Chatham Views

Five Questions With Andres Carrillo 

Name: Andres Carrillo
Title: Assistant Professor of Exercise Science
Joined Chatham: August 2012
Born & Raised: Born in Toronto and raised in Hamilton, Ontario Canada
Interests: Movement, Travel, Reading, and Cooking

1. How did you develop an interest in the field in which you teach?

I have always been interested in movement. But it was my high school kinesiology teacher who made me realize that I could turn my interest into a career. She inspired me to pursue a bachelor of kinesiology. That initial educational experience is what made me realize how rich life can be when you construct your career in such a way that allows you to fully pursue your passion.

2. What was your first job and what did you learn from it?

When I was 13 years old I had two summer jobs as a dishwasher and working on a farm. The job as a dishwasher was the worst job I have ever had. It was in a dirty dungeon in the back of a restaurant. Working on a farm was great because I was moving a lot and working outdoors, but it was long hours of really tough work. What I learned from these jobs was the importance of focus and stamina. The work had to be done before I could leave, so I became quite efficient at focusing on one task until it was complete. These skills are important to develop especially as we move more into a time when the susceptibility for distraction is high.

3. What is your passion?

I’m passionate about movement. For me, movement has a few different domains. For example, I believe that diverse physical movement (e.g. exercise) is a smart investment for preserving a healthy self. How we move, reflects how we live. Geographical movement (i.e. travel) provides us with an opportunity for reflection, appreciation, and to gain a greater sense of compassion. Finally, cognitive movement (e.g. reading) avoids stagnation and gives us the opportunity for continuous inner growth that enhances/enriches our interaction with others (e.g. teaching, nature, etc.).

4. What one individual had the greatest impact on you and how?

Dr. David Waters was (and still is) a mentor of mine who has had the greatest impact on me. I took two of his classes while completing my doctorate at Purdue University. Dr. Waters is a comparative oncologist and trained veterinarian. At Purdue, Dr. Waters taught a professional skills course that was like no other course I had ever taken. There were three students in the class. On our first day, Dr. Waters gave each of us 12 books. The topic each week revolved around one of the books. We would meet once per week for 5 hours in the back room of a restaurant where we talk about creativity, writing, reading, leadership, and many other important topics. It was a transformational experience. Since starting at Chatham, Dr. Waters and I meet in St. Clairsville, OH about 4 times per summer to discuss a book that we choose to read together. He calls this experience ‘Think and Grow Rich’.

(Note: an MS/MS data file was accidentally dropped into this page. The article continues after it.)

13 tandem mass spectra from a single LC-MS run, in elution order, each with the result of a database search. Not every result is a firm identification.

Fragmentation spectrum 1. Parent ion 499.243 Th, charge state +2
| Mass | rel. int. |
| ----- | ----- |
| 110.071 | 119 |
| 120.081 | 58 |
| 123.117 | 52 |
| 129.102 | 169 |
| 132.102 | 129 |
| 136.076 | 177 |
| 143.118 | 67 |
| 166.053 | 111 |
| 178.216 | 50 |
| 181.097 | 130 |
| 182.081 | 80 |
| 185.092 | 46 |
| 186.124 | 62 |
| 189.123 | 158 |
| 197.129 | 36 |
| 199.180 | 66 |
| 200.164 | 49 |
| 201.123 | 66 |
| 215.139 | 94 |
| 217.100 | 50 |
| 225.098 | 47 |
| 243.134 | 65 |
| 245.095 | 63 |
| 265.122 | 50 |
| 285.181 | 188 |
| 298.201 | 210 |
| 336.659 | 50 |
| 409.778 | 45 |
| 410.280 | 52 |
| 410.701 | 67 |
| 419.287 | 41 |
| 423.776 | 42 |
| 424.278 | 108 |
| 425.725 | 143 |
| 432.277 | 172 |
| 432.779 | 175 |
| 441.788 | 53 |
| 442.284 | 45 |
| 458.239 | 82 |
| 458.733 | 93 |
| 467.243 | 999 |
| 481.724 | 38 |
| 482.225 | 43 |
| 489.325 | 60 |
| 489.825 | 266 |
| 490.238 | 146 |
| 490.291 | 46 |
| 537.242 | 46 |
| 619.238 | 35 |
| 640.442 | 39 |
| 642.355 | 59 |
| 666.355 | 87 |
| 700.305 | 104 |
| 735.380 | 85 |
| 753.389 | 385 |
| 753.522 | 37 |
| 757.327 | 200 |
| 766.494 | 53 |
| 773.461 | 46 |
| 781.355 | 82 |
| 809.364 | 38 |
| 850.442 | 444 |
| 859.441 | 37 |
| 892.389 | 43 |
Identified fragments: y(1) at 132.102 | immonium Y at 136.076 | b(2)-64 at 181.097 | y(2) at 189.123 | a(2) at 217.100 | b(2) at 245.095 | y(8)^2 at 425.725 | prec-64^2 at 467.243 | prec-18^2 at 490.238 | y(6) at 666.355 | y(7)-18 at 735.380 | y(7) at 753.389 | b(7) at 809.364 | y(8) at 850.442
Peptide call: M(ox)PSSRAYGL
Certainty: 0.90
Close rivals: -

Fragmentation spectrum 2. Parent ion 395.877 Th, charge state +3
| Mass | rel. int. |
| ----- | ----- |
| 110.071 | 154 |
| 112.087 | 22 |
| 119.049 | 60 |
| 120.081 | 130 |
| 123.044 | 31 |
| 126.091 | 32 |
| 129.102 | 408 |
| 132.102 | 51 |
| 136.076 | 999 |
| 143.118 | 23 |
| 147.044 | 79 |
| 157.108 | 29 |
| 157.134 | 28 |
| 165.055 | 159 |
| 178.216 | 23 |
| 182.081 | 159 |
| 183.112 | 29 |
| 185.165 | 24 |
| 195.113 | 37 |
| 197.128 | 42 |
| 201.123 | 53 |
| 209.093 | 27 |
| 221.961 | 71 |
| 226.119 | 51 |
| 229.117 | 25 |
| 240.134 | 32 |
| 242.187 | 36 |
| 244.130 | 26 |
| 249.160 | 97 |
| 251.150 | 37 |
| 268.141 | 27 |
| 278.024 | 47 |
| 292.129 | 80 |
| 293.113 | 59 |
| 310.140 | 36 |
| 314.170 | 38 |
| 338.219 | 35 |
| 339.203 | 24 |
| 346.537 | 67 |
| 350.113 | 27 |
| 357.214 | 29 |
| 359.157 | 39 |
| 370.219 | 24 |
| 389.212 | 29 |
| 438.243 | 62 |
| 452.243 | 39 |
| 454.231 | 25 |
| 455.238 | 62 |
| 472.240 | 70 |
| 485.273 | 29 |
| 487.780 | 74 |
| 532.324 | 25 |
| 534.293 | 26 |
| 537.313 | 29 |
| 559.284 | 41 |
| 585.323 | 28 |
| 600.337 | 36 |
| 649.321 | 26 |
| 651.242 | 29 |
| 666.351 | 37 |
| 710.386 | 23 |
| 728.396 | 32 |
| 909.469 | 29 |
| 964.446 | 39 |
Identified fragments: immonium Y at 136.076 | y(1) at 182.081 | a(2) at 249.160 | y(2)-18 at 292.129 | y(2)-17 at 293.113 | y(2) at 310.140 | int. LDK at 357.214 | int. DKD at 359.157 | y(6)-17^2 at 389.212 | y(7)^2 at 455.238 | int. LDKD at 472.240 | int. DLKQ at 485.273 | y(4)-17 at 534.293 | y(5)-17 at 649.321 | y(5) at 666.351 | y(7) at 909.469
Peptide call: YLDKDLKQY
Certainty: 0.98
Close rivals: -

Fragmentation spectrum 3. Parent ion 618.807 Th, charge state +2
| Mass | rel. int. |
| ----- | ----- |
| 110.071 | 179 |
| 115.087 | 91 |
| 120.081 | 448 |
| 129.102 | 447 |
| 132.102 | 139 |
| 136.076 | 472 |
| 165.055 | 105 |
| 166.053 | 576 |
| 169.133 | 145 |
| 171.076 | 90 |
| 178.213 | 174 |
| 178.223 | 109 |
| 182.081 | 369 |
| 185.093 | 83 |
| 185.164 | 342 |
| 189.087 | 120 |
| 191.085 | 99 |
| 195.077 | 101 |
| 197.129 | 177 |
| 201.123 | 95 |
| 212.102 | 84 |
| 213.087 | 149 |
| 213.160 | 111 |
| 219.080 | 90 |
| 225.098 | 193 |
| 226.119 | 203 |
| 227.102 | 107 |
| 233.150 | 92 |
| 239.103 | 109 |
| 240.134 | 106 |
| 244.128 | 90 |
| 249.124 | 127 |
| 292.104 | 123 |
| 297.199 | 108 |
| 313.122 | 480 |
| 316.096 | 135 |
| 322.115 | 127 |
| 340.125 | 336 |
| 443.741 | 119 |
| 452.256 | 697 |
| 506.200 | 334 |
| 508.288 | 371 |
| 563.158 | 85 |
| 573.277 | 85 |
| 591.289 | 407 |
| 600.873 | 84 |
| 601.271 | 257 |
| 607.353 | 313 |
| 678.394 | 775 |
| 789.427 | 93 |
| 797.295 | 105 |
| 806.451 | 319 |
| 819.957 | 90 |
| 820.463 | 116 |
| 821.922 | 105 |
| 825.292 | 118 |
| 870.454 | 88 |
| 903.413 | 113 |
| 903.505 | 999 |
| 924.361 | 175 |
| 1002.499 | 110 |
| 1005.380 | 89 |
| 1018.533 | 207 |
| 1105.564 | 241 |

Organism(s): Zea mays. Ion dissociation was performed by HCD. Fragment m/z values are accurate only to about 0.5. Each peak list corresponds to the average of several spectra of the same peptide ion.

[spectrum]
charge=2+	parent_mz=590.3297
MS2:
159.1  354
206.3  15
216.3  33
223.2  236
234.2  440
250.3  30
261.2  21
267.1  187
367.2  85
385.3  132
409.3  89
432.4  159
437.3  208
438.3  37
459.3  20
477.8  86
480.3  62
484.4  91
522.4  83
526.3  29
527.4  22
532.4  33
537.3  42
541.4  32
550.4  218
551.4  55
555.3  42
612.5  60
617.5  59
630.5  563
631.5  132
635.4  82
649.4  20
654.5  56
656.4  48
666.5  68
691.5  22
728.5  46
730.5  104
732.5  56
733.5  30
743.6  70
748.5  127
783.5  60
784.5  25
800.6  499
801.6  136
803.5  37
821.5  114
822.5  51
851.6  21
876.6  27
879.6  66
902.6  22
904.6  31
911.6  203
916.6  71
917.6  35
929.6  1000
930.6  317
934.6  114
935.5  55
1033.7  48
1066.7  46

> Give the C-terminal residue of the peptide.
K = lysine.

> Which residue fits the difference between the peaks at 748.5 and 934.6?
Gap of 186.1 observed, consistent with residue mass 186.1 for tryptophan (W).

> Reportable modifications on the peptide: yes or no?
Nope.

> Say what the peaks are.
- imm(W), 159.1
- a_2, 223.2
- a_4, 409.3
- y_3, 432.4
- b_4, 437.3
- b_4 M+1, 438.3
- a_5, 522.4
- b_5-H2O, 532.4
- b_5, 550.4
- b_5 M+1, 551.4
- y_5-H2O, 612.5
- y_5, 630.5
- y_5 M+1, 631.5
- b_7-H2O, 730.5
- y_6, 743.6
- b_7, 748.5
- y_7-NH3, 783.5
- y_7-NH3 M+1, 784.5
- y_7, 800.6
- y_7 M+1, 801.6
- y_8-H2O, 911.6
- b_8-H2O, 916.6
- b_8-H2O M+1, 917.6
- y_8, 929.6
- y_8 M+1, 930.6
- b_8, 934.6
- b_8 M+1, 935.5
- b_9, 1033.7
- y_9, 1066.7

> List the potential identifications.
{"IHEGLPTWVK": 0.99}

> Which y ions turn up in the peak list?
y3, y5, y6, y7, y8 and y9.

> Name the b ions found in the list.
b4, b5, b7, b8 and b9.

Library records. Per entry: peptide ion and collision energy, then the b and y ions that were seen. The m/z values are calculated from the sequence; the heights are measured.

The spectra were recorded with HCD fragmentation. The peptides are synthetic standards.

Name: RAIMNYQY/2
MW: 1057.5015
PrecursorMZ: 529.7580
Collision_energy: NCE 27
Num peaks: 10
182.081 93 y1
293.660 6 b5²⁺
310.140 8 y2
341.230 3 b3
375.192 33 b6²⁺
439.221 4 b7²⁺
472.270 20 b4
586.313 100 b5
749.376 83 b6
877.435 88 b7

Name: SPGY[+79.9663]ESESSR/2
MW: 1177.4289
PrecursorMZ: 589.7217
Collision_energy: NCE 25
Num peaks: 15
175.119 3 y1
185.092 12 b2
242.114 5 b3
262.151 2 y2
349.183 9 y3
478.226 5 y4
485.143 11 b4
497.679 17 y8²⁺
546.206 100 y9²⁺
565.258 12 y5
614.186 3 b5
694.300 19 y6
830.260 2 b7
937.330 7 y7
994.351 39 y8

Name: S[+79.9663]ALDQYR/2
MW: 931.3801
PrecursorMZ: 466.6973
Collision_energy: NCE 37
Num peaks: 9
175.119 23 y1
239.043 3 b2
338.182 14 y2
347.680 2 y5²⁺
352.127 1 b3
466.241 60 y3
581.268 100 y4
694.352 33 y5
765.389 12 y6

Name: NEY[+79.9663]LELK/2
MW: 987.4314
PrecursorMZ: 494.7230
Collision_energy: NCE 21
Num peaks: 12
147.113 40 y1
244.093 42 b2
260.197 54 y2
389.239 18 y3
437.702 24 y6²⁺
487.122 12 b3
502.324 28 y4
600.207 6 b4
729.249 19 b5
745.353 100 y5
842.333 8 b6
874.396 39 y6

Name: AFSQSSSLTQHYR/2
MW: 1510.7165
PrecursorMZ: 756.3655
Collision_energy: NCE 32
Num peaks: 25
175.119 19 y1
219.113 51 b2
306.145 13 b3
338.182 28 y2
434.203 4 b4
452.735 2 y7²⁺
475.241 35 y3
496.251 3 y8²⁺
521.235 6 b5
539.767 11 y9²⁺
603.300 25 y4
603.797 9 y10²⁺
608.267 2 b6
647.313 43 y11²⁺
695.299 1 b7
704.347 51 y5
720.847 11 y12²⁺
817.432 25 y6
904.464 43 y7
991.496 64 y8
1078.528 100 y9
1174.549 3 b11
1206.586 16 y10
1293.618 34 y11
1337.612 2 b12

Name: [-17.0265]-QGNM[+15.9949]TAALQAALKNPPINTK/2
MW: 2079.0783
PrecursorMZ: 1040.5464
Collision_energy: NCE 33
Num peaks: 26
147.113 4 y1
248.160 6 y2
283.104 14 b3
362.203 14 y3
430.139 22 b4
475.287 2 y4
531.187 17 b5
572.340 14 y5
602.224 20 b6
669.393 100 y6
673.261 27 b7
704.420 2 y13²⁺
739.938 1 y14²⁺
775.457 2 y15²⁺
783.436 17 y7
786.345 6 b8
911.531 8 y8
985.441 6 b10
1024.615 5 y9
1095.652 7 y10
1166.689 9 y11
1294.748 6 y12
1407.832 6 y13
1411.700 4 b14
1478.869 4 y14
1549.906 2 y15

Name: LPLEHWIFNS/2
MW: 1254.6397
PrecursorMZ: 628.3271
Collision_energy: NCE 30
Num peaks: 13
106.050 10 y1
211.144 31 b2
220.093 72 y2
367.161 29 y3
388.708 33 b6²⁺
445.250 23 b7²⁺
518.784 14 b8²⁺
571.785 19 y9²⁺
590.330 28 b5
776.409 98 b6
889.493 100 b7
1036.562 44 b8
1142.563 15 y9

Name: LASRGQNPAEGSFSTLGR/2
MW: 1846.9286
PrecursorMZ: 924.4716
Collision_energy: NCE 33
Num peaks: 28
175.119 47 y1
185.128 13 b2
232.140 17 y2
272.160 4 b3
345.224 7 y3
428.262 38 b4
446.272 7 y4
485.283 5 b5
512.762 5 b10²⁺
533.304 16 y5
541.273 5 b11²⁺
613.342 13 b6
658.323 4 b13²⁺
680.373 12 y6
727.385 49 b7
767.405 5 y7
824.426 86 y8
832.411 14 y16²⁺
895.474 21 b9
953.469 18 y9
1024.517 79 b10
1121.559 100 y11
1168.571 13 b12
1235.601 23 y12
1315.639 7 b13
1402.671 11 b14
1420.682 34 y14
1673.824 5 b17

5. What is your favorite thing about working with Chatham students?

I appreciate the opportunity to get to know Chatham students and to see them inspired by what I’m passionate about. This is possible to due to the small class sizes that allows for extensive discourse in the classroom. It’s always a satisfying to be able to see Chatham students apply what is discussed in the classroom towards improving their own life or the lives of loved ones.

Andres Carrillo, Ph.D., is an assistant professor in Chatham University’s Department of Exercise Science. Andres enjoys classical music and taking his daughter to “Mommy and Me” dance classes.